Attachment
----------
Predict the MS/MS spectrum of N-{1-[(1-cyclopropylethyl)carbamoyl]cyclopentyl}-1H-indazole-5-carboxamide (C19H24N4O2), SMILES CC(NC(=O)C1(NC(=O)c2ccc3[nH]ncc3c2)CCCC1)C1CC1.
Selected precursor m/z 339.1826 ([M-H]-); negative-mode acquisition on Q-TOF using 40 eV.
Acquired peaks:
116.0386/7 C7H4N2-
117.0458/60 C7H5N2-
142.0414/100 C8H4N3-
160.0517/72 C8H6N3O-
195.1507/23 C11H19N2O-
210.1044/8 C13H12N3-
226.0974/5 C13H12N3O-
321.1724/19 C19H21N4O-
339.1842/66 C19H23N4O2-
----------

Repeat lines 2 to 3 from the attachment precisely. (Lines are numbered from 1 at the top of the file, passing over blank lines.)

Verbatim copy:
Selected precursor m/z 339.1826 ([M-H]-); negative-mode acquisition on Q-TOF using 40 eV.
Acquired peaks: